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The Buddha’s True Intent

“The fundamental intent for which the Buddha appeared in the world 

was to reveal the truth and reality of the Primal Vow. He taught that to encounter or behold a Buddha is as rare as the blossoming of the udumbara.” 

— “Hymns of the Pure Land”



In this hymn, Shinran Shonin explains that Śākyamuni Buddha appeared in this world to reveal Amida Buddha’s Great Wisdom and Compassion. 


However, encountering the Buddha’s great working is as rare as the blossoming of the “udumbara” flower, which is said to blossom only once every 3,000 years. Why is it so difficult to encounter Amida Buddha’s boundless working?  


I can think of a story that might help to explain this difficulty. In Japan, there lived a minister who also worked as a schoolteacher. One day, he was teaching his junior high school class when suddenly, one of his students stood up and left the classroom. The teacher was dumbfounded. Soon after, the classroom door opened, and the boy reentered. However, this time, he was carrying a bucket full of water. The teacher did not know what the student had in mind. He froze and watched what was unfolding. 


The boy went back to his seat and proceeded to pour the contents of the bucket onto his classmate who was sitting in front of him. What a shock! 


Everyone in the classroom stopped dead in their tracks. The teacher yelled at the student and demanded to know why he did that. But the student remained quiet and didn’t say a word. The boy was immediately sent to the principal’s office, where he remained silent and did not explain his actions. He was thoroughly scolded and punished by the school. Despite this, the boy never said anything. He just took his punishment quietly.  


Eventually, news broke out about what a weird, quiet boy had done at school. The other students ridiculed and made outlandish stories and rumors about the boy, saying he was the quiet type that no one could trust. He kept to himself throughout his time at school. Still, the boy never said a word about his intentions that day.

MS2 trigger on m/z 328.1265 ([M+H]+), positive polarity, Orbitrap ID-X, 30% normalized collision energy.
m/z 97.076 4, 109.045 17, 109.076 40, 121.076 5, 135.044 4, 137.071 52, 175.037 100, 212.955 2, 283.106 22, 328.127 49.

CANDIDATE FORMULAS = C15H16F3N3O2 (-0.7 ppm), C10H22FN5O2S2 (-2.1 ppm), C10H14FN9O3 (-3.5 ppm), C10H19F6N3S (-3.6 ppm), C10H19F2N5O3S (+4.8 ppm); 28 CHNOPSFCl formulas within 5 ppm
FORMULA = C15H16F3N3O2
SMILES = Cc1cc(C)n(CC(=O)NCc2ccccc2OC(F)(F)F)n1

Finally, it came time for the end of the school year. As it turned out, the boy would be transferred to another school, and the rest of the class would graduate. So, the teacher confronted the student one last time. 


He sat him down and gently asked, “You guys are going off on your separate ways, and you will never see each other again. I beg of you. Tell me, why did you decide to pour water onto that girl that one day?” 


The boy relented and gave his side of the story. 


“Well, I was going about my usual day,” he said. “Suddenly, I heard a dripping noise coming from the seat before me. No one else had noticed just yet, but I saw a puddle forming at the bottom of the girl’s seat in front of me. The only thing I could think of was to get a bucket of water and douse the girl so that no one would ever find out about her accident. That’s why I did what I did.”


Wanting to protect her from being ridiculed by the other students, the boy doused her in water to conceal what happened. By getting her drenched wet, no one would ever know that she, in fact, soiled herself. 


When the teacher finally heard this, he was so moved by the student that he started to cry. The boy’s spontaneous act of compassion touched his heart. The teacher felt ashamed that his student had to endure such punishment from the teachers and other students. The teacher saw this boy as a true hero who lived by the bodhisattva spirit of compassion. 


From this story, we can understand how the teacher experienced what compassion can look like. Compassion often draws ridicule, harassment, misunderstanding, and consequently, ostracization from others. This is because many people do not understand the world of true compassion; they are not nurtured to see it. However, if we listen carefully, we can eventually learn to see that the world of Great Compassion is, in fact, all around us. 


Likewise, we may not understand what Amida Buddha is at first. We may ridicule or ignore Buddha because we don’t understand what the Buddha’s working is. But if we continue to seek the Buddha Dharma and be like the teacher who just absolutely needed to know the boy’s motivations that day, we will hear and see the true intent of the Primal Vow and receive the Buddha’s heart. Embraced in the world of Great Compassion, we then cannot help but feel a deep sense of gratitude. Namo Amida Butsu.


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